In Lê’s photographs we find the line between boot camp and theater, battle-prepping and playacting, almost comically blurred: for practice drills soldiers cast in the role of “prisoners” wear “Iraqi” robes; anti-American graffiti, some in fake Arabic, spills across prefab walls. Erased, too, as in all Lê’s work is any divide between documentary and art. All of her pictures are packed with information. Many — one of sunlight dappling the figures of soldiers sitting under a netlike tent; another of flares streaking a nighttime sky — are tour-de-force beautiful.

And the most basic erasure implied by the collective images in these series is potentially the most powerful and troubling one: the vanishing of a line between fantasy and reality, fiction and truth. If actual history can be credibly re-enacted or pre-enacted, what’s to prevent entirely new “histories” from being visually invented and inserted, through news channels and social media, into the global information and misinformation flow — a possibility worth keeping in mind as we try to ford the river of images pouring from Israel and Gaza.

Each of these three black-and-white series is conceptually tight and geographically fixed, set in Vietnam, the American South, and the California desert respectively. Spirit of place, positive or otherwise, obviously means a lot to her, as do the mechanics of political conflict embedded in each location.

These concerns loosen up and broaden out in her two largest series so far, both in color here. In a sense, “Events Ashore” (2005-14), is also locationally uniform: the series was shot, over several years, on board U.S. Navy ships traveling to the Caribbean, Africa and Antarctica. And Lê’s interest seems to be far less in where these ships land than in the reasons they travel at all. Most are on what might be considered good will missions — bringing medical aid, facilitating scientific research — yet all, in their immensity, function as advertisements of military might.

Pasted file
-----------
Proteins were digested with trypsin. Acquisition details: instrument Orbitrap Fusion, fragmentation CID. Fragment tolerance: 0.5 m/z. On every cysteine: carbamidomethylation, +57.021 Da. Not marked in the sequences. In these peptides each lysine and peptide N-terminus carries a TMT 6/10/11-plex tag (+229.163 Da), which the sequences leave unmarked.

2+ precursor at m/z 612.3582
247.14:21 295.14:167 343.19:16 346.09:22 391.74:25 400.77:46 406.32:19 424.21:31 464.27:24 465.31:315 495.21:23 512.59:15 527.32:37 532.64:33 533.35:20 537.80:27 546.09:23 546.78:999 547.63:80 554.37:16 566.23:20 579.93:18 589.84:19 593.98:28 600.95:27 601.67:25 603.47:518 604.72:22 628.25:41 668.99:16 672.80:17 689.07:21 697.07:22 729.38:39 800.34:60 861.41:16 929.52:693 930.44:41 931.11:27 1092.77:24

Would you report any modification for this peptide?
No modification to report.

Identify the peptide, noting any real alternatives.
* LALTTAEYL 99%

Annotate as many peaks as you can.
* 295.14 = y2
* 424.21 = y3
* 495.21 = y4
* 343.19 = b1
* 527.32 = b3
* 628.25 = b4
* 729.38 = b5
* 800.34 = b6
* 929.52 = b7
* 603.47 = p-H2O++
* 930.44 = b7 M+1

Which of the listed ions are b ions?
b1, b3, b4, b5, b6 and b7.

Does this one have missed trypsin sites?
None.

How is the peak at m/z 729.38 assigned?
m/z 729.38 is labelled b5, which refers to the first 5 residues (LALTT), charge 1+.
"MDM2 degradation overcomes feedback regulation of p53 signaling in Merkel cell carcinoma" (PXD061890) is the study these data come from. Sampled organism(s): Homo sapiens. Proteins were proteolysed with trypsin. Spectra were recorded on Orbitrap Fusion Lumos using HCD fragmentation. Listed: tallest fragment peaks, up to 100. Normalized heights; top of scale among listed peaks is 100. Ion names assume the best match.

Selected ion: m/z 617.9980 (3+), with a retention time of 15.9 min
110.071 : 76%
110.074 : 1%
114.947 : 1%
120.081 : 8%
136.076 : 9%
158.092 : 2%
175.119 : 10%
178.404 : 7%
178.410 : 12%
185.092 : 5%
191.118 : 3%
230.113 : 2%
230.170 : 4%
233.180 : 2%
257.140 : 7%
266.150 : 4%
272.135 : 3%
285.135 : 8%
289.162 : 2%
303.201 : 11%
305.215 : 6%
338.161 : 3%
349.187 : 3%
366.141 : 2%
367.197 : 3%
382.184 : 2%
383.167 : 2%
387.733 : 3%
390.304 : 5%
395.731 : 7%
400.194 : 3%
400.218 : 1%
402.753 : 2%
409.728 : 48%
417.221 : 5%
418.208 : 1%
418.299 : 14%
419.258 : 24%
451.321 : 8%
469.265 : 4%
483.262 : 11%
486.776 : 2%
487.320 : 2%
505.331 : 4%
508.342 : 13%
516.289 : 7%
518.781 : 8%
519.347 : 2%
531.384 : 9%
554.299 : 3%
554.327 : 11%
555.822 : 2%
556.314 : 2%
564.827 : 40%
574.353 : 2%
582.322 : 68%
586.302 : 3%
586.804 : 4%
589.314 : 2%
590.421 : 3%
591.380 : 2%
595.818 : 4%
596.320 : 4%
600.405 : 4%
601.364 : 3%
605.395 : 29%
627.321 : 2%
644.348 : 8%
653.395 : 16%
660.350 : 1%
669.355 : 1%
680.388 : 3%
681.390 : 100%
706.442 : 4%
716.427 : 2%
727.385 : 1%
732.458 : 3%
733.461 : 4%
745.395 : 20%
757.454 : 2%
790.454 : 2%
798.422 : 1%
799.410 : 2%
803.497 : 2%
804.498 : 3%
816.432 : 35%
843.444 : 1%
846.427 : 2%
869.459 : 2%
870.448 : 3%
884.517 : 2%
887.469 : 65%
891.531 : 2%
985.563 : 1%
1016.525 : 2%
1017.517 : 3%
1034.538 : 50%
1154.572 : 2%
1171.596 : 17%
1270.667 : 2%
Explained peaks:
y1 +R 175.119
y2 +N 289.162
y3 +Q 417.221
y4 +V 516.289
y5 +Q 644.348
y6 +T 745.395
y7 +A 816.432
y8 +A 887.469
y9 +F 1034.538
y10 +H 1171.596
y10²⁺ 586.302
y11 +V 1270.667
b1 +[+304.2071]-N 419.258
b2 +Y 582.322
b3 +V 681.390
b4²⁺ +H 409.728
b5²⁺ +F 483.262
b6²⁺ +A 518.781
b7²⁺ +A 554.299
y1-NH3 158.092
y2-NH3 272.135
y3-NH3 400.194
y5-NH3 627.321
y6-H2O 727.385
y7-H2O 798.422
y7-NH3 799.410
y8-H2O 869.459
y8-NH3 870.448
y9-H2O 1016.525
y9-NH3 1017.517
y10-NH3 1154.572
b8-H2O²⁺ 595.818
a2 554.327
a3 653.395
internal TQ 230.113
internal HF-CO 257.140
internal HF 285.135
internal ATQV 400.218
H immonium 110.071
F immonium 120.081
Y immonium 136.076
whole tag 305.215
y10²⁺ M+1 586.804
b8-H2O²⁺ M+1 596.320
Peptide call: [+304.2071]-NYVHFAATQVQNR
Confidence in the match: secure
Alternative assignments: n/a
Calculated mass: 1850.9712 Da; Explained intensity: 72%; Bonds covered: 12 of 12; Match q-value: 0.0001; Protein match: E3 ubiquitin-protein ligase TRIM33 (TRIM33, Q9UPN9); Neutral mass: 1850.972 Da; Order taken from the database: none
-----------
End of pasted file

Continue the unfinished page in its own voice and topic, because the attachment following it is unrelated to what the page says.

The second color project, “Silent General,” still in progress, all but abandons Lê’s customary tight-themed serial format: Here each picture is a stand-alone event. Begun in 2016, the year of the Trump election, the contents read like a fever chart of American social and political culture since. “There never was a war that was not inward,” wrote yet another American poet, Marianne Moore, and we see that here, in what amounts to a photographic portrait of a nation wrestling itself to the ground over immigration, racial justice, gun control, reproductive rights and environmental emergency. No power in the world can do us more harm than we’re doing to ourselves.

The human figure has more presence in “Silent General” than in most of Lê’s work. But it’s landscape, all but unpeopled, that she returns to in two projects that conclude the survey, which has been organized by Roxana Marcoci, MoMA’s acting chief curator of photography, and Caitlin Ryan, a curatorial assistant.

A panorama-style piece called “Fourteen Views,” acquired by MoMA early this year, is an attempt to forge harmony from difference by lining up 10-foot-tall photographic images of mostly rural vistas in Vietnam, France and the United States into a continuous sequence.

It’s a pretty, poetic idea, with a few dark touches — a digitally inserted surveillance drone hovers over a dreamy view of Vietnamese waterfalls — but lacks the strength of this artist’s early series. A second piece, titled “Trap Rock” (2006-07), installed in wraparound format, has that strength.

On commission from Dia Art Foundation in 2005, Lê photographed a basalt quarry located on the Hudson River near the United States Military Academy in West Point, N.Y. In operation since the 18th century, a source of military and civic building materials during both the Revolutionary and Civil Wars, the quarry basically functions as a giant extractive device pulverizing the surrounding earth.

Lê’s photographs catch what’s grand about its productive machinery, but also the leveling and scarring created by its relentless attack, in a “small war” that a despairing Whitman might well have lamented and that churns on ceaselessly across the globe everyday, no matter what the latest news.

By Holland Cotter – The New York Times – November 1, 2023

An-My Lê: Between Two Rivers/Giữa hai giòng sông/Entre deux rivières

Nov. 5 through March 9, 2024, Museum of Modern Art, (212) 708-9400;